The list of works were as follows: “What If,” choreography Ernst Meisner, danced by Romany Pajdak and Sergei Polunin; “b,” choreography Viacheslav Samodurov, danced by Sarah Lamb and Ivan Putrov; “Of Mozart,” choreography Liam Scarlett, dancers a cast of hundreds (or rather eight); “Agitator,” choreography Matjash Mrozewski, danced by Isabel McMeekan and Thomas Whitehead; “Monument,” choreography Vanessa Fenton, also many dancers; “Stop Me When I’m Stuck,” choreography Jonathan Watkins, danced by Yuhui Choe, Lauren Cuthbertson …. and some more dancers, but I’m trying to avoid carpal tunnel here.

The opening number, as it turns out, was my favorite of the night. “What If” was just … what do they say, luminous? The two dancers were fun, young, athletic, and made me fall in love with them. They were young colts frolicking on stage, and though Romany seemed to not quite smoothly get two of her turns, I couldn’t help but get excited about a future of watching the two of them dance together.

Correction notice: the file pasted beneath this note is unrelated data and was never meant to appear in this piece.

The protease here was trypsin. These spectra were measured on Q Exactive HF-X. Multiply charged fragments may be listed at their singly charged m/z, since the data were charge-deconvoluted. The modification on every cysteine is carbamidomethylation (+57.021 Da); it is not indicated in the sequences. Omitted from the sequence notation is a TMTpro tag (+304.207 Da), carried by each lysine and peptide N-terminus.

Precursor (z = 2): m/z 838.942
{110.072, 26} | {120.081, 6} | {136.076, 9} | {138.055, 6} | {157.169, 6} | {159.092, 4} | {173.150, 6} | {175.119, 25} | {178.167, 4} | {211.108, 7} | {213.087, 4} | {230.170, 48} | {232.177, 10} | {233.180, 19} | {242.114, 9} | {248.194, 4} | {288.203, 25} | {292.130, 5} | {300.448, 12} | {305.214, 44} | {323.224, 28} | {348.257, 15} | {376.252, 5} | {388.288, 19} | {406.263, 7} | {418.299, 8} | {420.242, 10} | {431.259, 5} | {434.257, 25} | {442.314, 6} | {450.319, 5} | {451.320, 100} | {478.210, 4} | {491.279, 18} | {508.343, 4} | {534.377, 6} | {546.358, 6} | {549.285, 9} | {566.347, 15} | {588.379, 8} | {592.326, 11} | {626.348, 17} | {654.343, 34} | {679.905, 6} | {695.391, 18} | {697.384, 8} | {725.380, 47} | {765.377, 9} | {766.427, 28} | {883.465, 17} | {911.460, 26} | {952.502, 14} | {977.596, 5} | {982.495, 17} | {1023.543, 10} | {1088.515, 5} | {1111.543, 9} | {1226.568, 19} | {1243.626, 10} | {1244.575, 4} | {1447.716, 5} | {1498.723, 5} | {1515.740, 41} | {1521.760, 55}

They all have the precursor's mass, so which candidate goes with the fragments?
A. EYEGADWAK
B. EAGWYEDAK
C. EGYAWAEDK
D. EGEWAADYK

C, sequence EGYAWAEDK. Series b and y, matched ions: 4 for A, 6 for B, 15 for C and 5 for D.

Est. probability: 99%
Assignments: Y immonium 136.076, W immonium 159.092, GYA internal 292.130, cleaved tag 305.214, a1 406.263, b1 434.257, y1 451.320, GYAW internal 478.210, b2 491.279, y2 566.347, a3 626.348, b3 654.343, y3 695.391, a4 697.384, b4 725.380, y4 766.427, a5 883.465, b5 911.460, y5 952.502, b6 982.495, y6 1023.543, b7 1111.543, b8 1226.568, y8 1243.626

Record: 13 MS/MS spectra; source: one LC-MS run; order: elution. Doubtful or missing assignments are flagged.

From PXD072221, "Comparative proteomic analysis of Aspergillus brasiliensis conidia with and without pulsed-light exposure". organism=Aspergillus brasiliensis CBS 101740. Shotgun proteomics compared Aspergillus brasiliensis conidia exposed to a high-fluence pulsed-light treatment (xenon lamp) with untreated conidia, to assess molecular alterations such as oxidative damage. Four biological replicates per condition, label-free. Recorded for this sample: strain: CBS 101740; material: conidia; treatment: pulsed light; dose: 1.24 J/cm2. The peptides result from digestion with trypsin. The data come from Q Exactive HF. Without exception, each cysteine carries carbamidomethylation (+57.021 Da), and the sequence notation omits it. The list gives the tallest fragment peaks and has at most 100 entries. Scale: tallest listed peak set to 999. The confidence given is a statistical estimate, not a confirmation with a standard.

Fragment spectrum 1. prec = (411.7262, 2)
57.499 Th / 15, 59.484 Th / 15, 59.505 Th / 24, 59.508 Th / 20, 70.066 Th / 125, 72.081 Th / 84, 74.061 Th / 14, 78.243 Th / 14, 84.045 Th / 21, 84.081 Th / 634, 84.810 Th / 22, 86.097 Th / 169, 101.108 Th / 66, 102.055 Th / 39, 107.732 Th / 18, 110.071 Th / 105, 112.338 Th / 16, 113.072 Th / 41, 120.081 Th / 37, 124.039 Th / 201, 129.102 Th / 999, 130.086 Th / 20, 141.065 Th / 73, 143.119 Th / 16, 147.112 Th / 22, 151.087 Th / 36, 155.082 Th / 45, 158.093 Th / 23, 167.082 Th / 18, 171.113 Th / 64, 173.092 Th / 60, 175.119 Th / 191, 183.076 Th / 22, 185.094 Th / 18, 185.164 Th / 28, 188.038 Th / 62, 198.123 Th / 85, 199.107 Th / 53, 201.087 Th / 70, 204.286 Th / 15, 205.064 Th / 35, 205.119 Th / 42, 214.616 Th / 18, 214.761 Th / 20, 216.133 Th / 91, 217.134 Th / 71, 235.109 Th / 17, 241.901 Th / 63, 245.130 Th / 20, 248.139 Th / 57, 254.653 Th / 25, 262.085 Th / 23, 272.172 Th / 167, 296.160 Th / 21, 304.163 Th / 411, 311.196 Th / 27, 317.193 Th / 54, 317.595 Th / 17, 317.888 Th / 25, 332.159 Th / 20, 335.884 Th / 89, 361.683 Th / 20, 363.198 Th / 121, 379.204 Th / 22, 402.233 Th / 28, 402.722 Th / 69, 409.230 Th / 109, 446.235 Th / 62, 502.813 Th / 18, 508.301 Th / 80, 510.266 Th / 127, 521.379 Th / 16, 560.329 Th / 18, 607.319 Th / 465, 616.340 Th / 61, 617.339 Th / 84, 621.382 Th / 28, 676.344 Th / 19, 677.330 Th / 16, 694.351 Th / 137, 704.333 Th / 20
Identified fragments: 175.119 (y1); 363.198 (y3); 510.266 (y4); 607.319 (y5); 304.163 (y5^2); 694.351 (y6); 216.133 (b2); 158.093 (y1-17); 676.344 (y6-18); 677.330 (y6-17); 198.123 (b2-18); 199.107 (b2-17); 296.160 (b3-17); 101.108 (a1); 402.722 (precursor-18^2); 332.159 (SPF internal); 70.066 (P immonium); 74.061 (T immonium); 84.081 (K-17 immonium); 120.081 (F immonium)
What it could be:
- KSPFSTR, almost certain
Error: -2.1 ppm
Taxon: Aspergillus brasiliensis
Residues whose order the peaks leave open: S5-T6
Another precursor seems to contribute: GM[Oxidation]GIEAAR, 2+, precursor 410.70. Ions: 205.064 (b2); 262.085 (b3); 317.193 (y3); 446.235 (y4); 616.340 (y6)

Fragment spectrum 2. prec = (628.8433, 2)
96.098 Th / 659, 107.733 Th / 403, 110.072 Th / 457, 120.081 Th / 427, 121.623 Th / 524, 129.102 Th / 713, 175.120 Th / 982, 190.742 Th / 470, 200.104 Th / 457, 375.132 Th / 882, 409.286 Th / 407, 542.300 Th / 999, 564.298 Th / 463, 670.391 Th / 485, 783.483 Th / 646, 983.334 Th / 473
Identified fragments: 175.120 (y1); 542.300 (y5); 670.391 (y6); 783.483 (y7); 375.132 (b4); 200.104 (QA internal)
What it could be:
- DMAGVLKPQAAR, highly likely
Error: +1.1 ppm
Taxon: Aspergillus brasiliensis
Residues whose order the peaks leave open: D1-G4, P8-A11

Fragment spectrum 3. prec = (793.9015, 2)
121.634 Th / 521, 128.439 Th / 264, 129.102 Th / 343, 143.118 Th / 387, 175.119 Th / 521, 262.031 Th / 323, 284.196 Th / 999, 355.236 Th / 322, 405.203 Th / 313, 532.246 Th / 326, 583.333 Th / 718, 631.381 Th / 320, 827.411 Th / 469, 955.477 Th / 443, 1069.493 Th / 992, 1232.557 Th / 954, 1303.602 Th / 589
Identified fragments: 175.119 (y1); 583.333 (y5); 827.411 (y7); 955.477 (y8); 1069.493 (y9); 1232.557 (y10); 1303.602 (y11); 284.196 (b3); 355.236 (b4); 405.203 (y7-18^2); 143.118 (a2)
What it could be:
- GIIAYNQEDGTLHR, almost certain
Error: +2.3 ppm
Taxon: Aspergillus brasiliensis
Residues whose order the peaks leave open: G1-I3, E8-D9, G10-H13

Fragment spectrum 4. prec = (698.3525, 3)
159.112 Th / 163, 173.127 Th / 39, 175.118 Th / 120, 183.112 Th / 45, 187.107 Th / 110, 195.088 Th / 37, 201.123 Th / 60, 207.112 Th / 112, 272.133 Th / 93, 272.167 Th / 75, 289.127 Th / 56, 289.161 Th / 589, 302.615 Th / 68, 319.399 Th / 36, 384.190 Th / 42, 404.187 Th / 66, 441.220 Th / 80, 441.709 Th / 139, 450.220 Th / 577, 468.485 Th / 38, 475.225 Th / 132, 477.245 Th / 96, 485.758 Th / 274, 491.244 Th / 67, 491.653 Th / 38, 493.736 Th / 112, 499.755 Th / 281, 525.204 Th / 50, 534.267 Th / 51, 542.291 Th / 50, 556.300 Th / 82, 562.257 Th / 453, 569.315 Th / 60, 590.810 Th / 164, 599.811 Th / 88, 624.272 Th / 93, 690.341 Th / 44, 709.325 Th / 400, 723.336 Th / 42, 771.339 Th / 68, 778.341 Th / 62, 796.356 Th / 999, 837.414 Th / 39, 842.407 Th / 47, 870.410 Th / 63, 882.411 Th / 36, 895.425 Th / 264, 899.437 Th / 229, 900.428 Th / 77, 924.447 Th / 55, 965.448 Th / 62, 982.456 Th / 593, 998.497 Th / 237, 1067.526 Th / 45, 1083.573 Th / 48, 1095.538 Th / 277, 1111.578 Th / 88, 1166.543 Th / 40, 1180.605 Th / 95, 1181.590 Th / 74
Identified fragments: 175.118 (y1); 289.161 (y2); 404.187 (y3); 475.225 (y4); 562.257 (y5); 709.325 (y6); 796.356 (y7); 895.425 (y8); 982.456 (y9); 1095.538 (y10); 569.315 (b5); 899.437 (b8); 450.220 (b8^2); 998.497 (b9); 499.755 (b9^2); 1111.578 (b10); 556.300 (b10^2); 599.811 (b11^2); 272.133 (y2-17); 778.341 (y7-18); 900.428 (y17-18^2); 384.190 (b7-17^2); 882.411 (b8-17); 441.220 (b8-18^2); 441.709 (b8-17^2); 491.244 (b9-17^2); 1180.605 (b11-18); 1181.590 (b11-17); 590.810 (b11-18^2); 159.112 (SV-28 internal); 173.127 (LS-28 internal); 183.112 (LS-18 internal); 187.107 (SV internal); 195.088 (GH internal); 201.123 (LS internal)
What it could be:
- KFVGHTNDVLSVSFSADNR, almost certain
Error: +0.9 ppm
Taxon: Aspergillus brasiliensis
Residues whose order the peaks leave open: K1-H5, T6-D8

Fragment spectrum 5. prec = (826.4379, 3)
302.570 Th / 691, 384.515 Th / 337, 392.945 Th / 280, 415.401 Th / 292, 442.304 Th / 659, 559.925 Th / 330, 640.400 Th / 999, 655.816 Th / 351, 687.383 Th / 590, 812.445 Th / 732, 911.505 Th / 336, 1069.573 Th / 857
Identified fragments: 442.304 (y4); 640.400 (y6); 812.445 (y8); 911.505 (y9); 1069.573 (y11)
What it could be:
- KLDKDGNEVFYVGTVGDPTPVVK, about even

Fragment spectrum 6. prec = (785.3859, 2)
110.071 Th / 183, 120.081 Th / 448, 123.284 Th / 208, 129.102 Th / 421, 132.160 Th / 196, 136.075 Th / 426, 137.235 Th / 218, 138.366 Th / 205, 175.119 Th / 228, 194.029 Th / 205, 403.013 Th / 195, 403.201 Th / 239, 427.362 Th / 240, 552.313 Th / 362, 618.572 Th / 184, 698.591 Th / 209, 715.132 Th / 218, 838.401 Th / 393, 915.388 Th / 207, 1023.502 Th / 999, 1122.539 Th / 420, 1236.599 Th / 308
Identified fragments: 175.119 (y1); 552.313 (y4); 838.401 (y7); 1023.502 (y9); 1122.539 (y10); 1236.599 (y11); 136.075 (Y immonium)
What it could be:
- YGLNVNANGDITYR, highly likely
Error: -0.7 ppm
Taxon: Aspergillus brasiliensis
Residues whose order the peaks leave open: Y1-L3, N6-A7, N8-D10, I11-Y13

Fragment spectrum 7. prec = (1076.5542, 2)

Liam Scarlett’s “Of Mozart,” with a musical choice that couldn’t help but make me think of Mozart’s Journey to Prague, seemed straight out of the school of modern choreography that plays it straight, with lovely, classic costumes (long, toned skirts for the women; shorts and long sleeved, tight-fitting tops for the men); old music; and a dance vocabulary that’s very familiar but throws in occasional bits that show its modernity (feet held at a 90 degree angle; supporting dancers by holding the back of the neck). It even had little bubbly “personality” bits that made me think of Jerome Robbins; most notable was the hand movements (clenching; rotating; opening and closing) during a pizzicato movement. Liam really seems to get what I think modern ballet audiences want, and I expect he’s going to have a pretty successful career as he gets more fully into his stride.